Good to know: CBD vs. THC

CBD (cannabidiol) is derived from marijuana or hemp plants and is touted for its therapeutic effects.

THC (tetrahydrocannabinol) comes solely from marijuana plants and is known for its psychoactive properties.

The CBD used in the supplements and treats we carry at The Happy Beast is extracted from cannabis plants grown to produce hemp and contains less than .3% THC (the psychoactive chemical found in marijuana.) This means: 1) You and your pets will not get “high” from ingesting CBD, and 2) CBD is legal to purchase and possess in all 50 states.

How it works:

All mammals, including dogs, cats, and people have a endocannabinoid system composed of receptors in the brain called CB1s and other receptors in the body called CB2s. Our bodies produce endocannabinoids that bind to these receptors to maintain homeostasis, which means the body stays in balance regardless of environmental changes. A good example of this is how our body temperature stays around 98 degrees even when it’s very hot or very cold in our environment.

Homeostasis becomes more interesting when the body experiences a disruption or injury. We know that pain and inflammation are important in healing, pain lets us know that something is wrong and inflammation initially occurs to protect the body. CBD goes to work on immune and nerve cells to regulate pain and inflammation.

Why supplement with a CBD oil when our bodies already produce endocannabinoids?

First, endocannabinoids are produced by our bodies (“endo” meaning “within”) whereas phytocannabinoids come from the cannabis plant (“phyto” meaning “plant).

New studies show that supplementing with a small daily dose of phytocannabinoids increases the number of CB1 and CB2 receptors which augments the function of the entire system. Some scientists propose that deficiencies in our modern diets decrease the body’s ability to produce a sufficient supply to the point that supplementation becomes necessary.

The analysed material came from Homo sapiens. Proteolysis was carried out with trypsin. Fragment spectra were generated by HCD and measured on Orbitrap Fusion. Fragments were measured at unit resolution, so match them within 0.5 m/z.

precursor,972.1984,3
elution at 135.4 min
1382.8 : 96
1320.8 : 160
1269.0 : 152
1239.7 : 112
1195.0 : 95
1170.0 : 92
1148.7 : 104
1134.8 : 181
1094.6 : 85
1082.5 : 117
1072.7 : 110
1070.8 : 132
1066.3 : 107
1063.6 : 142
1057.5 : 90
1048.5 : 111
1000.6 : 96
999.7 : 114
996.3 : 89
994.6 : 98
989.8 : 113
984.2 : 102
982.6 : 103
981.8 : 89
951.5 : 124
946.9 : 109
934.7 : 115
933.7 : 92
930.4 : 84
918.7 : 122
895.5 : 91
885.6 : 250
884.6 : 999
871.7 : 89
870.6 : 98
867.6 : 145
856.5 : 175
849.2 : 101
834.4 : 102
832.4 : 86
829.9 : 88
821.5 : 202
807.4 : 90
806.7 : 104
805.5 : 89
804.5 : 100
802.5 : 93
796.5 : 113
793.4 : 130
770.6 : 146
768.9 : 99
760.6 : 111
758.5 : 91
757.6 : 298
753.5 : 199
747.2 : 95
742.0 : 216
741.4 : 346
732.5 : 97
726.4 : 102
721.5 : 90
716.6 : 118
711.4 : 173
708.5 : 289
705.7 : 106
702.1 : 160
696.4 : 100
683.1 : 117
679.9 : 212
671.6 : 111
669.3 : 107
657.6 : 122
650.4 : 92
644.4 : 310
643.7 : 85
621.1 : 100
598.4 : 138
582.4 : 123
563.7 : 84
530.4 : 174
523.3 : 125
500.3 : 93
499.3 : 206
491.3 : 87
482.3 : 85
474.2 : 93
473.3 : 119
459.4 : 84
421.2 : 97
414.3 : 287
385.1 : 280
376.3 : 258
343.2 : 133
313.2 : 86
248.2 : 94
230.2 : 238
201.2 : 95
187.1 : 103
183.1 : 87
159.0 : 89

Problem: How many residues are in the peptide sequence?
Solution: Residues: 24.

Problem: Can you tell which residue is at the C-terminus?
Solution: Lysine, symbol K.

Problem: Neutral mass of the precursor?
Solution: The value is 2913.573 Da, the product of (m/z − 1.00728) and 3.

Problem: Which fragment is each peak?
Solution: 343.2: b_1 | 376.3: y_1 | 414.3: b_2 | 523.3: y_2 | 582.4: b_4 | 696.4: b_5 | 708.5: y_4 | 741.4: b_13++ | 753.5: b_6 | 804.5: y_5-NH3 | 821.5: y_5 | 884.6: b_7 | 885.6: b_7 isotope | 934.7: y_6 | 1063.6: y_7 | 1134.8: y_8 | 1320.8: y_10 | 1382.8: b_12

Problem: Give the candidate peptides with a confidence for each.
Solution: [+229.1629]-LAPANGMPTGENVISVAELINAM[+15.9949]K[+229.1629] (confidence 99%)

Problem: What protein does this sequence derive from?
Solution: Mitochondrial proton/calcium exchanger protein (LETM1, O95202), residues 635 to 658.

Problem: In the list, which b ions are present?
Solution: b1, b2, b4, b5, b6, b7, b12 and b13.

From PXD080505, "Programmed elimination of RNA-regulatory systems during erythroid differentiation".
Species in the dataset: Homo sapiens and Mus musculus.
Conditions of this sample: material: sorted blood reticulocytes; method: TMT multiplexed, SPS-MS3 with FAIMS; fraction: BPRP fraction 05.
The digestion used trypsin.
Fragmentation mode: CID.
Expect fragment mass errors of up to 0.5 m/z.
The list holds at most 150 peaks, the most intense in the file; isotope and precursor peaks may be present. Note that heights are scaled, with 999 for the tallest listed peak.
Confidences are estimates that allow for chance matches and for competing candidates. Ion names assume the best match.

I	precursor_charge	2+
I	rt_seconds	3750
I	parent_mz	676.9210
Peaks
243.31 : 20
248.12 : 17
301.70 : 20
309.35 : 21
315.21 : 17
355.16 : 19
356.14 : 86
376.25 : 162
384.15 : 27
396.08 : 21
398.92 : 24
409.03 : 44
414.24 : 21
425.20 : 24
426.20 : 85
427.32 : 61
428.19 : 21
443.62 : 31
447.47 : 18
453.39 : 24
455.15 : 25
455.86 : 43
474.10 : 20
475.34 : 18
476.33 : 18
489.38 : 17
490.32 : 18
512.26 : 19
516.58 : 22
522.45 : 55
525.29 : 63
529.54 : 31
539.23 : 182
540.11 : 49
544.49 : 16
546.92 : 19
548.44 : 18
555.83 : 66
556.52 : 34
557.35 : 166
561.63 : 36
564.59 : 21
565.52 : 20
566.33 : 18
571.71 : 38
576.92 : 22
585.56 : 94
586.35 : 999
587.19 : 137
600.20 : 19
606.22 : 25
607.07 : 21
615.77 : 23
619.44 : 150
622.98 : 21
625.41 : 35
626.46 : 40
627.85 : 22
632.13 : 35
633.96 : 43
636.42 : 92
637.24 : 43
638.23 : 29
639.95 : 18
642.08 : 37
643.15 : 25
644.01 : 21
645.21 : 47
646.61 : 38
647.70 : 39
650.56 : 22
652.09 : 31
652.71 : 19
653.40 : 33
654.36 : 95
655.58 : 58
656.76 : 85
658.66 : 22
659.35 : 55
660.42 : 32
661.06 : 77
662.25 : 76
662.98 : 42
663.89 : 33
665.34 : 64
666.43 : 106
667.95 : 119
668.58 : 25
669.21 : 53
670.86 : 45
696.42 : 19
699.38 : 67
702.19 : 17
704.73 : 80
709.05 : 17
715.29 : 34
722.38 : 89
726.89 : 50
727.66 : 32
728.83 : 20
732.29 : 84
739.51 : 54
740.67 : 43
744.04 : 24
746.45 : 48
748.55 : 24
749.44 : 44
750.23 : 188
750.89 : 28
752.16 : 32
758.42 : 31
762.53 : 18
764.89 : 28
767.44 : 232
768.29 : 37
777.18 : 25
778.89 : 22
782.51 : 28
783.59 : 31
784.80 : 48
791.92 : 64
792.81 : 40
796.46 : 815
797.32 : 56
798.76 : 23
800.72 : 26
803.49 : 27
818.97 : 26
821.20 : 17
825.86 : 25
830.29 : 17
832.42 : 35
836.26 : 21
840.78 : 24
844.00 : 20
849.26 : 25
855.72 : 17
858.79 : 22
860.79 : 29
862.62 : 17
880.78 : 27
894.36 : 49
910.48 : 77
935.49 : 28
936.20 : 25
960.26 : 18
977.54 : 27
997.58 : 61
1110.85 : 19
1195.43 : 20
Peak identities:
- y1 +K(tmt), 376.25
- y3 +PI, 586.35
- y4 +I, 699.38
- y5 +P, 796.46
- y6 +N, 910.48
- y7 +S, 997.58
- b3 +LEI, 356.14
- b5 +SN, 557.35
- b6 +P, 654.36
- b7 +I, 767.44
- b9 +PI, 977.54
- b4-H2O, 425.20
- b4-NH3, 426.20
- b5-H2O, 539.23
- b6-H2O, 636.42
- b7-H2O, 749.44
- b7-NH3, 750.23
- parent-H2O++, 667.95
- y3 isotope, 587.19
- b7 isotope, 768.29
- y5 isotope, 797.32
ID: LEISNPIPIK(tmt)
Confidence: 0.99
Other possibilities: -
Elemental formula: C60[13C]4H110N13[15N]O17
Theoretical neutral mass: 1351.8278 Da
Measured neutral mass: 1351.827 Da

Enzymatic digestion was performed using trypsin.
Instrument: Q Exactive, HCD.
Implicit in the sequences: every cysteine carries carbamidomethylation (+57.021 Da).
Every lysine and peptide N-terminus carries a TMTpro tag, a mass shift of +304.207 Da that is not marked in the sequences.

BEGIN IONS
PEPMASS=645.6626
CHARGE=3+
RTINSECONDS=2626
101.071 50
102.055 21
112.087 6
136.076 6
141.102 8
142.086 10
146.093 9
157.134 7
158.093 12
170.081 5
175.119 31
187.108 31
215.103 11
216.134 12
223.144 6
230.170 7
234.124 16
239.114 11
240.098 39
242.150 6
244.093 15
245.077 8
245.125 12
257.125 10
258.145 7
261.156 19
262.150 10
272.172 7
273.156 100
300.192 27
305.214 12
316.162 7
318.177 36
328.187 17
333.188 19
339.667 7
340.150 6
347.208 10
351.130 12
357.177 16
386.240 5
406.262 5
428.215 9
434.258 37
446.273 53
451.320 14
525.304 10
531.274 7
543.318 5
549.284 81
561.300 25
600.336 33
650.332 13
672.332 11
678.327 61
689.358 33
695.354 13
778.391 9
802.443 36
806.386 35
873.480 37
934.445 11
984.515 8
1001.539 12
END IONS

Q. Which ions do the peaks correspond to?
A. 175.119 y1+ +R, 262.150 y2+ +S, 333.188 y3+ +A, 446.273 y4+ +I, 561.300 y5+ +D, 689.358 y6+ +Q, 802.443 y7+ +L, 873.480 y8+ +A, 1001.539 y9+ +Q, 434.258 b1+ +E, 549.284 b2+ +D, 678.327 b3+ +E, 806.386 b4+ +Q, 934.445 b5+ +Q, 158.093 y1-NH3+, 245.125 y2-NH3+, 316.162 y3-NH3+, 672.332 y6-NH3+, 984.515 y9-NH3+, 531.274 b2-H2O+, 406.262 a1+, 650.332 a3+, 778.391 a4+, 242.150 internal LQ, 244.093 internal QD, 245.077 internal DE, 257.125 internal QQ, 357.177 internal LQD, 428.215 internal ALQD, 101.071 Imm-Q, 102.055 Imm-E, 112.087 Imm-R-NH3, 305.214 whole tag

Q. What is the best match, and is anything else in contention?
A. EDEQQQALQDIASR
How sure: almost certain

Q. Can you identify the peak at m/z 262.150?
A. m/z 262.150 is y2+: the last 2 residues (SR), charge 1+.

How to try it:

If you have a healthy dog, PetReleaf treats are perfect for a small daily dose to create balance in the endocannabinoid system.

If your dog or cat is suffering from anxiety, pain, cancer, arthritis, or an otherwise compromised immune system, PetReleaf oil and CannaCompanion capsules provide a concentrated, higher dose of CBD. While CBD has shown no contraindications with other medications or serious side effects, if your animal is under vet care make sure your vet knows you are using it.

And finally, if you’d like more information, just stop by The Happy Beast in Lafayette and we’ll walk you through the various options and benefits.

P.S. Marijuana is STILL not safe for our pets. THC is not the same as CBD, and animals can have adverse reactions to THC, so keep it out of paws reach!

Got H2O? Keeping Your Dog Hydrated this Summer

Hot summer days paired with Colorado’s dry climate means more dogs are susceptible to dehydration in the next few months. Read our tips for keeping your dog hydrated this summer.

Dehydration can cause lethargy, loss of appetite, dry mouth and if not timely addressed, may deteriorate digestive, urinary and kidney health.

If you suspect your dog is dehydrated:

  • Perform a “skin-test”: Gently pinch the skin on the back of your dog’s neck and release. If the skin doesn’t snap into place, your dog may be dehydrated and you should seek veterinary care.
  • Lift your dog’s lip and apply pressure with your index finger on the gums. The gums should turn white with pressure and back to pink once pressure is removed. If gums stay white, your dog may be dehydrated.

Never ever leave dry food dry.

Canines’ natural diet of meat and scavenged foods is at least 70% water, but kibble (dry dog food) contains less than 10% moisture. Proper hydration is critical for proper digestion and organ function and without enough moisture in the diet, your dog is likely to be chronically dehydrated.

Dogs will drink a ton of water to compensate for this loss of hydration. However, most water consumed outside of meal time will move too quickly through the digestive tract for it to be properly absorbed into the body. (Maybe you’ve experienced this when trying to increase your own fluid intake. I remember someone telling me, “If you’re new practice is drinking 80oz of water a day, your new hobby will be urinating.”

My favorite way to approach this problem is to feed a species-appropriate diet of fresh foods. This can be as convenient and cost-effective as feeding a high-quality dry food.

If you choose to feed your dog dry food (kibble), add something to his bowl to help him stay hydrated.

Carry water everywhere you go.

  • Keep a portable water bowl hooked to your dog’s leash. At The Happy Beast, we carry styles that snap or clip to your leash, backpack or belt. We also love Gulpy’s- a water bottle with an attached fold-out water dish.

Make flavored ice-cube treats.

  • Pour raw goat milk or broth into ice cube trays and freeze. Pop out a cube for a fun cool treat!
  • To keep your dog busy longer: Fill a plastic tub (yogurt and margarine containers work well) with water or broth, add treats, apple slices and carrots and freeze. Once frozen, remove from plastic tub and let your dog enjoy on your patio or yard. Perfect way to keep your dog entertained and hydrated!